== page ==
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Hodes promotes jobs, small business on NH economic tour


April 15, 2010
PLYMOUTH — It was an informal "hot dog" stop on an ambitious statewide Middle Class Jobs Tour last week, but Congressman Paul Hodes was fired up to talk to anyone who would listen about what we need to do to create jobs and support small business in New Hampshire.

Hodes is a Democratic candidate for the U.S. Senate seat being vacated by Senator Judd Gregg. As aides circulated copies of his Jobs Plan, Hodes greeted customers at Plymouth's popular Junkyard Dawgs eatery, an example of the creative, successful small business establishments that he insists are the backbone of the economy of New Hampshire. "Small business is big business in New Hampshire," said Rep. Hodes. "Some 70 percent of our jobs are created by small businesses." Hodes was both sober about the current economic crisis and optimistic about the way forward as he spelled out his economic recovery plan.

The Hodes jobs plan emphasizes reducing taxes to encourage small business investment, tax credits for businesses that create jobs and disincentives for companies that send jobs overseas. He also seeks to expand credit for small businesses through an increased lending program through the Small Business Administration. He advocates additional micro-lending, and increasing support for veteran and women owned businesses. He insists that healthcare reform will lower costs for small businesses, which will also contribute to job growth while allowing healthcare coverage for many more small business employees. In New Hampshire alone he said that 35,000 small businesses will get a tax credit this year to help them provide healthcare for their employees. "This is an absolutely critical first step in revitalizing our business community," said Rep. Hodes.

"We are facing the greatest economic challenge in generations," said Rep. Hodes. "Not since the great depression have we seen such difficult economic times. Unfortunately, we didn't get here by accident. We borrowed a billion dollars from China to fight a war in Iraq and we gave tax cuts to the rich while most working folks and the middle class slid backwards. We let Wall Street go wild building a house of cards economy on a foundation of sand that has washed away. Now our job is to create the granite building blocks of a working economy for the 21st century."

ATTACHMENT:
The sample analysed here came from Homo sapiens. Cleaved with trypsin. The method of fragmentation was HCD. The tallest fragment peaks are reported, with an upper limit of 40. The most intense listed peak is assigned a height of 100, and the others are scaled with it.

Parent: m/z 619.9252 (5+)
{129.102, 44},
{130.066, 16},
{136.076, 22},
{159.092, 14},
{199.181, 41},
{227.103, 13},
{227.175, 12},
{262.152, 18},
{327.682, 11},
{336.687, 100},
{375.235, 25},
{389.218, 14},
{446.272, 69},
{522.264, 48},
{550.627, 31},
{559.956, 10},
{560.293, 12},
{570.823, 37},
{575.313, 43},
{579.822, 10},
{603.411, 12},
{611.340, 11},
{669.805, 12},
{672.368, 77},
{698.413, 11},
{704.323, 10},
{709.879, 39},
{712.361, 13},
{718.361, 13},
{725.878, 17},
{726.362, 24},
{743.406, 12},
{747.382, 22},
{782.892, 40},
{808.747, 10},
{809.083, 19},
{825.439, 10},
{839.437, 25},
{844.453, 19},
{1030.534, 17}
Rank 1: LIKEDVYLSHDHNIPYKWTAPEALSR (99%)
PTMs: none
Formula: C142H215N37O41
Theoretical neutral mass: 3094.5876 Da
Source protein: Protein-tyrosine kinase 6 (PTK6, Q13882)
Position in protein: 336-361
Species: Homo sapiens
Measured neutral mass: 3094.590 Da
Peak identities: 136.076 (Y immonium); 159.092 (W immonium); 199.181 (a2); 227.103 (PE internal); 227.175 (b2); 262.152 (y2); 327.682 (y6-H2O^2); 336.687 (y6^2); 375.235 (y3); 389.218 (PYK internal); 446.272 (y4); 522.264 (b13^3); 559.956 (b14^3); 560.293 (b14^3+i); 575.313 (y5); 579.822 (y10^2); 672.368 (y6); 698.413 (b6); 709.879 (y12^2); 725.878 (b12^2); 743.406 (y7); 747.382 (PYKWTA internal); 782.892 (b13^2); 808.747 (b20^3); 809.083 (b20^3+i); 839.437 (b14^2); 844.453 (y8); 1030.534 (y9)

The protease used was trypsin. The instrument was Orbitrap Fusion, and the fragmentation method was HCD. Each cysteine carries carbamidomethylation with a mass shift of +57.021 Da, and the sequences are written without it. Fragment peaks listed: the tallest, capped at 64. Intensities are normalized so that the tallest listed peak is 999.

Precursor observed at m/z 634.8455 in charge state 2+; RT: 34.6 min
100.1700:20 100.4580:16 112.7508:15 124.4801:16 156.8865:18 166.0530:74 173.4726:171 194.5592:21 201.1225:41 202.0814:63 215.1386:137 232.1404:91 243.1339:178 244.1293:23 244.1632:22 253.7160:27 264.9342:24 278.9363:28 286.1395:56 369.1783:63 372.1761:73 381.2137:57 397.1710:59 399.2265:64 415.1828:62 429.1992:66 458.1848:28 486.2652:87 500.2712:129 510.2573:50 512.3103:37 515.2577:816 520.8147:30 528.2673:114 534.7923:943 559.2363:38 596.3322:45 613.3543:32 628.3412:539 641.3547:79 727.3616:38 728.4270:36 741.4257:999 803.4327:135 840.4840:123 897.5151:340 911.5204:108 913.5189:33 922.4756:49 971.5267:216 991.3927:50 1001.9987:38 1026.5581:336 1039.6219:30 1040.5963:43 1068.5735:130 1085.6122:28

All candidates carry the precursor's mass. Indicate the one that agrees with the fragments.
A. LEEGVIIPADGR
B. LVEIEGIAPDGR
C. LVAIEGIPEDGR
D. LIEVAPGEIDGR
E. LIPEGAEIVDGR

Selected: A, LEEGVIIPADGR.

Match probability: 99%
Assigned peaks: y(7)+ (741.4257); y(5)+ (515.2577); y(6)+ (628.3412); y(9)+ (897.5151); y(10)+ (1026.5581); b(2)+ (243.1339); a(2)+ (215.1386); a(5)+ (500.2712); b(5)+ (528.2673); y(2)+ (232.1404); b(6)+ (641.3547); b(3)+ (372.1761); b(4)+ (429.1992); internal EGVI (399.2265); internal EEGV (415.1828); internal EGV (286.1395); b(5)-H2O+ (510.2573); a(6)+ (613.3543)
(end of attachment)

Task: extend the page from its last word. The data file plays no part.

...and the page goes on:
Hodes said that it is critical for our national security as well as economic recovery that the United States take the lead in creating the clean energy jobs of the future. "We should be number one in the world in energy efficiency and the development of renewable energy," said Hodes. "We need to revitalize our specialty manufacturing base, especially here in New Hampshire, because we have an enormous wealth that will be lost if we don't invest in it."

Hodes said that in his assessment, the economy has begun to "stabliize" and things are beginning to turn around. "Some of the numbers that are coming out give us reason to hope that things will continue to get better," said Hodes. "But just because things are getting better, doesn't mean that there isn't a lot of work to do, because working families, middle class families and small businesses can't wait. It is going to take government policies to help. It's not government that creates jobs. It is small business that creates jobs. But there is a lot that government can do to create the conditions that help business to create jobs."

When asked about the climate in Washington, Hodes said that he felt that politicians had for too long been geared to a two year electoral cycle to try get things done, but the challenges we face will require the work of a lifetime not just a few years. This will require a new way of thinking. But he also was reasonably sanguine about the state of political discourse in Washington. "It has been an interesting year," said Rep. Hodes. "It hasn't always been pretty, but that is how our democracy works. We passed a major piece of legislation and that is the first this has been done in the "YouTube, Twitter and talk radio era. There has been a lot of debate. Occasionally it has degenerated into name calling which isn't very informative, but most of it has been healthy. We have had a very important national dialogue on a vastly important subject."

Rep. Hodes spoke with great affection and obvious pride about the "New Hampshire way of life", saying that he feels strongly that the state has a lot to offer the rest of the nation as a model for creating and maintaining "sustainable communities."

"As your senator I am going to do everything I can to make this state and this country everything that we want it to be," said Rep. Hodes. "It's time that somebody stood up for the middle class and small business in New Hampshire. That is what my campaign is all about."

Garnett Hill
Mas-Con
Martin Lord Osman
NORTHERN HUMAN SERVICES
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